Alan Orlikoski has over 15 years of experience in both the private and public sectors of the IT industry. He has designed and implemented defense solutions for government and Fortune 100 companies. He has more recently participated on teams tasked to assess and advise Fortune 100 clients, with a focus on maturing an organization’s ability to more quickly and effectively detect, respond to, and contain targeted attacks.
- A good hunter is a “jack of all trades” and is able to cover alert monitoring, incident response, signature development, and intelligence gathering. They don’t have to be the best in every one of those categories, but they need to know the functions.
- Senior hunters should guide junior analysts to search for specific Tactics, Techniques, and Procedures (TTPs). This expands the talent base of the hunt team and takes pressure off senior analysts.
- Every hunt should begin and end within an 8-12 hour shift. This allows SOCs to gather metrics on how successful their methodologies are.
Cyber adversaries adapt at breakneck speed, and often have the capabilities to easily slip by network defenses. Analysts are finding that they have to go beyond reacting to events, and actively hunt through networks that have been compromised. However, building up a hunt team can present a significant challenge for SOCs which are just starting out. Who should you be hiring? How should you organize your team? What technology should be using? In a recent Threat Hunter Spotlight interview, Square’s Alan Orlikoski (@AlanOrlikoski) gave a breakdown of some of the best methods to build and develop your hunt team to bring it to peak performance.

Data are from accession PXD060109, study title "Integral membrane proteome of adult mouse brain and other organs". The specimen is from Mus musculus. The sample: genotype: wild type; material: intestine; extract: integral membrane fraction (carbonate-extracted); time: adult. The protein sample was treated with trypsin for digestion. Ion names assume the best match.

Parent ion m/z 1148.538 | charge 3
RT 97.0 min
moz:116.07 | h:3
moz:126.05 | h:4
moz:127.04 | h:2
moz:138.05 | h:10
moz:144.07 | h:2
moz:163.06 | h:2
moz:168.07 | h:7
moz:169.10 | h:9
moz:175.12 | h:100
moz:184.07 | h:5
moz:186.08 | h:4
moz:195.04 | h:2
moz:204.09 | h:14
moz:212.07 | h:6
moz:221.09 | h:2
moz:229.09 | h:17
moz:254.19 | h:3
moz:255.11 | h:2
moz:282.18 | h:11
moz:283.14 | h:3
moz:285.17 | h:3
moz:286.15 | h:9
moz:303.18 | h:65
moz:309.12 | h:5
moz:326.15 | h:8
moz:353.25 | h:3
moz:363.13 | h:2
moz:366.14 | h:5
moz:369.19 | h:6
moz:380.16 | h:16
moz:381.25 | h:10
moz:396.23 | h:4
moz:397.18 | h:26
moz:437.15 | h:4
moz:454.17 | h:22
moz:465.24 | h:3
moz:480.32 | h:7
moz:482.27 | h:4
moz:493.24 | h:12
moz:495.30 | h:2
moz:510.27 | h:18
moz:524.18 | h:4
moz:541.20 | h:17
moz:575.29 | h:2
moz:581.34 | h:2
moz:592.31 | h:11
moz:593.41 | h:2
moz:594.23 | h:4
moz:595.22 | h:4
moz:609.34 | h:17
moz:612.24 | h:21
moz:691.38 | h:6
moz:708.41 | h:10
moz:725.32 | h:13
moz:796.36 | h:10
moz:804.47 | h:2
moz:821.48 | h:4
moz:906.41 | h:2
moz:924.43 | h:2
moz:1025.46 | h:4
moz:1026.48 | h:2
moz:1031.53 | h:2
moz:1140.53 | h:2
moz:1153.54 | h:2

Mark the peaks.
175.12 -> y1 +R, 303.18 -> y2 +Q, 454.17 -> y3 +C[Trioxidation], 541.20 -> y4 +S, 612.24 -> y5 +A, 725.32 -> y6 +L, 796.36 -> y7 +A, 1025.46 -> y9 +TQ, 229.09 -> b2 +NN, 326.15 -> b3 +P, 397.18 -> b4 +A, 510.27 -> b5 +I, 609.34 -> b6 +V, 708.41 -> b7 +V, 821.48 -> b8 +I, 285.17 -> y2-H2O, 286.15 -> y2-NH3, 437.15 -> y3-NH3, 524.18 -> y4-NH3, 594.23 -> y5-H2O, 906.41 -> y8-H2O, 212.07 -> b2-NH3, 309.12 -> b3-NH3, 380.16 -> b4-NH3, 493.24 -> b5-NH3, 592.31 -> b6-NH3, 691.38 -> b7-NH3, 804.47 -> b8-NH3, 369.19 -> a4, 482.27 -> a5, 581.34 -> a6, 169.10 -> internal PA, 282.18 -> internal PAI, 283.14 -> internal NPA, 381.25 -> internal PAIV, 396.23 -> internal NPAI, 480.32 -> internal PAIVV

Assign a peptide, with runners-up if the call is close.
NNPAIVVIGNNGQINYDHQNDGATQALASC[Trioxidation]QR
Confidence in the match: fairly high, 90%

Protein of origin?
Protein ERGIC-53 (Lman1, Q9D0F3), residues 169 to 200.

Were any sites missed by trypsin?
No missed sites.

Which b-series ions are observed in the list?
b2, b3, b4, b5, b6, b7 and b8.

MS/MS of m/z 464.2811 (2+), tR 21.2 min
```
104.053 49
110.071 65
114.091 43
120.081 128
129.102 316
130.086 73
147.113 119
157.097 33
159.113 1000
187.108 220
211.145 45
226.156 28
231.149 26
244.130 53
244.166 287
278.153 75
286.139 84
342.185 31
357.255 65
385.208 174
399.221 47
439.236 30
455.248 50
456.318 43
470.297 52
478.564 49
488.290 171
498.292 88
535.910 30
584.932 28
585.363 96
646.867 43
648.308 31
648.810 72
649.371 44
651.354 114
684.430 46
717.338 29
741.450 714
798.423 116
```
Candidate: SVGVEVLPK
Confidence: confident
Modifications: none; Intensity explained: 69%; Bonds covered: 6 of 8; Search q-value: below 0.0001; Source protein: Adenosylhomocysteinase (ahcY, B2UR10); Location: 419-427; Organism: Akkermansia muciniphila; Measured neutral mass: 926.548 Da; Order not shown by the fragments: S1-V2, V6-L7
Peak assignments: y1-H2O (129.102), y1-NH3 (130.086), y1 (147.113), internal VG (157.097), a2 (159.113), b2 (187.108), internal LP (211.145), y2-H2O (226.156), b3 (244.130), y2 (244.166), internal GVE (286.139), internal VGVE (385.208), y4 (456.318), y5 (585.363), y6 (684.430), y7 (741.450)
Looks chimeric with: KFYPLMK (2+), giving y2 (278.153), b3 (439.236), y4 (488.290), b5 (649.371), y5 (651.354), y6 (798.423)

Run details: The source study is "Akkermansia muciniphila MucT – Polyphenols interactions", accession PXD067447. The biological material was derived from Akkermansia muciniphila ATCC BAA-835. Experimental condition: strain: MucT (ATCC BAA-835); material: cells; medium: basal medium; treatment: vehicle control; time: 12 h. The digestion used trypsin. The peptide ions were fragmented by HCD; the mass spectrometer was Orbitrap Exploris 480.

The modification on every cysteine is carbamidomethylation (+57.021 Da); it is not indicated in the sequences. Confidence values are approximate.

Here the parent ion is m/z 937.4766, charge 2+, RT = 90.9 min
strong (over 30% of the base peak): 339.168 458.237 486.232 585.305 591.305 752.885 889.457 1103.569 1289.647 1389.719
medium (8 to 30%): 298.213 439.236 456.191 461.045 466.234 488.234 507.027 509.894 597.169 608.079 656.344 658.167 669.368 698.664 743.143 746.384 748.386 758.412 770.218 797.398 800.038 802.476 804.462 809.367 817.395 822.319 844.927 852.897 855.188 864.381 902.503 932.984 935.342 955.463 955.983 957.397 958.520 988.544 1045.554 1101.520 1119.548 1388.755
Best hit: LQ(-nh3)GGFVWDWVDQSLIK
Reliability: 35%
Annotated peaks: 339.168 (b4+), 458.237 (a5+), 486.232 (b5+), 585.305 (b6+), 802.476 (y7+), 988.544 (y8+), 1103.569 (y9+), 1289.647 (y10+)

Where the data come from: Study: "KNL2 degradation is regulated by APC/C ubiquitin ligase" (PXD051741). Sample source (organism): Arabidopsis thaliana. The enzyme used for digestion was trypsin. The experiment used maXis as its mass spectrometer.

Threat Hunting Academy’s ongoing Hunter Spotlight series features conversations with top-level threat hunters to discuss a range of topics, from spotting adversary tactics, techniques, and procedures to leading hunt teams. Each interview is loosely based around their “Threat Hunter Profile” which can be found on the Sqrrl blog. The original interview is available here.
Question (Q): What is the breakdown of roles between different analysts?
Alan Orlikoski (AO): I'll break down SOC functionality into some buckets. So you've got alert monitoring, incident response, signature development and intelligence gathering-- four types of people. And that represents the majority of your SOC staff. You may not have teams for all of those groups, but there's someone on your team who's doing that function.
What I've tried to say and promote is that good hunters are capable of doing any of those roles. They may not be the best at it. They may not be your best at any one category. But they're the person who can go out and do all of them. And then in addition to that, you're looking for people who are highly creative because we spent 15, 20 years teaching the security industry that we are “responsive only.” So I wouldn't say they come from any of those buckets individually. [Instead] these people are going to be the people who are typically your go-to when things go south.
Q: How do you make sure that you're allocating the right resources in terms of personnel to the right tasks?
AO: So the way that I advocate doing that is when you have your hunting team, you're going to have those people are typically your most over-utilized. I'll take a mix of people from all of those categories, and anybody who can touch two or three of the four, and give them a chance on the hunting team. But what I like to do is I like to have that senior person sit down with the hunting team and come up with what I call “hunting activities.” These are things where I want to look for “X,” and “X” is directly related to some attacker life-cycle model. You've got the kill-chain model. You've got the attacker life-cycle model. Some sort of diagram. And so if I look for this thing, it maps to one of those phases on pick your model.